I’m struggling guys. My son is 4. He has an aggressive personality naturally, but it goes to its highest levels at school. He’s in a Christian school in our area – a great one. I’m old school. I believe in spanking, but it’s clear that I can’t spank this out of him. My small black boy, will someday be a large black man in a world that hasn’t proven kind to large black men…no matter how educated or affluent they may be. I’ve prayed to God for help, patience and intervention. I’m really struggling with this. As his father, I hold myself fully accountable for his behavior. No matter how strict I am – he is rebellious in ways for which I don’t have the answer. When I was young, I was EXTREMELY obedient to my 6’7″, 250 pound father. Never had to spank me, because I had a healthy fear of him. With my son, his fear does not override his inability to control himself at times. If you have been through this, I’d love your feedback. Otherwise, I’m asking for prayers.

    -Hall, Marietta, Georgia

    • Sam Larson

      Prayers for you, your family and especially your son. I’m no professional, but would offer the following suggestions – a) don’t feed the beast. find ways to help your son develop a sense of calm – reading, getting out in nature, quiet time/prayer time together. b) find a channel to focus his energy and aggression in a positive way – sports or other activities where he can burn it off. If possible, stress teamwork and good sportsmanship. c) hold him accountable, but try more reasoning and non-physical consequences with praise for the right behaviors. Consider also your modeling – be the change you want to see in him. d) Good diet, enough sleep and limits on electronics – we have made this a priority with our kids and can see the difference.

    • AnIndependentwithabrain

      I truly feel your pain. My situation sounds very much like yours. Although I’m not black, my 7 year old son is in the top 98% on height and weight. Add a strong will and it can be chaotic.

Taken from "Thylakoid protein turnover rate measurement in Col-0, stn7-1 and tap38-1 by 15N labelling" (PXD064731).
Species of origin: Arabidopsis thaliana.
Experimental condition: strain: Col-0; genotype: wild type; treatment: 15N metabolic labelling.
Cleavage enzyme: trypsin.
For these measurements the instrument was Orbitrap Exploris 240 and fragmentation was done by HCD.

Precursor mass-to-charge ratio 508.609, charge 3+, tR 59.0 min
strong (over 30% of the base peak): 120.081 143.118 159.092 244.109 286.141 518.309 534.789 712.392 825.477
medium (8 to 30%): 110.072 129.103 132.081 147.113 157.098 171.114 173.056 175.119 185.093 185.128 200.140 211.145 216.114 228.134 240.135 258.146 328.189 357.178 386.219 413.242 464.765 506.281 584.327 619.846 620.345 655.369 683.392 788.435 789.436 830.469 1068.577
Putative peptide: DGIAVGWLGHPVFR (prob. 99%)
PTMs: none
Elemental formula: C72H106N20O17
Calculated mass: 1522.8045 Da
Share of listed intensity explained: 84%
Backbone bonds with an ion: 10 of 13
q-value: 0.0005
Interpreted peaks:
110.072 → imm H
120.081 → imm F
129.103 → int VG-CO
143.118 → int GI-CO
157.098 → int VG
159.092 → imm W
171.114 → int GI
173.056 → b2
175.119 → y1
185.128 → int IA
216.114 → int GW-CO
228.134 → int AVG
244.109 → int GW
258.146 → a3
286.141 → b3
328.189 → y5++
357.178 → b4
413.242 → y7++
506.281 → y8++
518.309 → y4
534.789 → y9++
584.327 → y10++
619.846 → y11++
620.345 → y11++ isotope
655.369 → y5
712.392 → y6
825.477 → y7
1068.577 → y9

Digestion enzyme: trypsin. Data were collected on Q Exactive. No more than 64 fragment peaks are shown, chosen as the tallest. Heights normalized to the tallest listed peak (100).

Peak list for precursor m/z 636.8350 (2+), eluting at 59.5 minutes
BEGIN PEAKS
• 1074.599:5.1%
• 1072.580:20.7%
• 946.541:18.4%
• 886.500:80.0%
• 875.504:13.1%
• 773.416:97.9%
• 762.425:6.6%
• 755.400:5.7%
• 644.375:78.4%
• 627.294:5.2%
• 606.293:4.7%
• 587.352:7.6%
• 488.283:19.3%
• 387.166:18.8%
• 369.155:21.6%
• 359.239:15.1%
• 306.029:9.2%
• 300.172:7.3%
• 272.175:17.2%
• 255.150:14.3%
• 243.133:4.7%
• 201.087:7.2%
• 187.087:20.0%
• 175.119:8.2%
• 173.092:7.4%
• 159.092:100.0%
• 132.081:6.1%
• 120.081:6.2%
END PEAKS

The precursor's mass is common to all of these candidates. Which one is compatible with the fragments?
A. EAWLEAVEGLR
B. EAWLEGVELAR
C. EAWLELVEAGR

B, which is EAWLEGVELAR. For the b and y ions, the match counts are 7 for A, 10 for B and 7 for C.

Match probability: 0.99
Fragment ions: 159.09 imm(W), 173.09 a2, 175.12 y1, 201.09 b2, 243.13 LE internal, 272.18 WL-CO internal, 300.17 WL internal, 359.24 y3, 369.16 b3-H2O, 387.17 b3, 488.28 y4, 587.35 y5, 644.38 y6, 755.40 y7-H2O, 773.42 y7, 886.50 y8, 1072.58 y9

He had problems in pre k as well as kindergarten. We fought the system and finally had him tested out of pocket . Turned out he has AD/HD combined, anxiety, and fine motor skills deficiency.

      After taking legal matters, we finally got him the help he needed and have seen considerable improvement. Part of the support we are receiving is him going to a weekly social skills class as well as a “lunch bunch”.

      These two classes have, do far, improved his behavior in public and with others. He is not perfect, but the improvements have been significant. I also have him active in wrestling which also keeps him somewhat grounded.

      I hope this helps your situation.


    • BJ_Foster

      Harman I think these guys have given good advice. My son is almost nine, tends to be bigger than the other kids his age, very physical, and has always been willful. My wife and I realized that a couple of things have helped us in managing it. First, when my son is tired he is less attentive to our instruction. When he is well rested he is much more in control and obedient. The same goes for his diet. Lots of sugar and particularly artificial dyes (red is the worst) make him lose control. We don’t even let him eat M&M’s anymore. It gives him a chemical response like giving a crazy person cocaine. We’ve also noticed that the more TV and tablet time he has produces the same result so we have limited all of those. When we do he is much more obedient. We also recognized patterns where he would be disobedient and have warned him beforehand that in those situations he normally has a hard time controlling himself and he would have to work especially hard to stay in control. So perhaps have a pre-game talk to set him up for success. Instead of spanking, which I have done plenty, my son responds better to having his toys taken away. If he disobeys he loses his favorite toy for a day. However, good behavior could cause him to earn it back before the day is done. Hope some of these ideas help. I will pray. Relax though, he’s four and you are not totally responsible for all of his behavior. You’re probably on a better track than you think.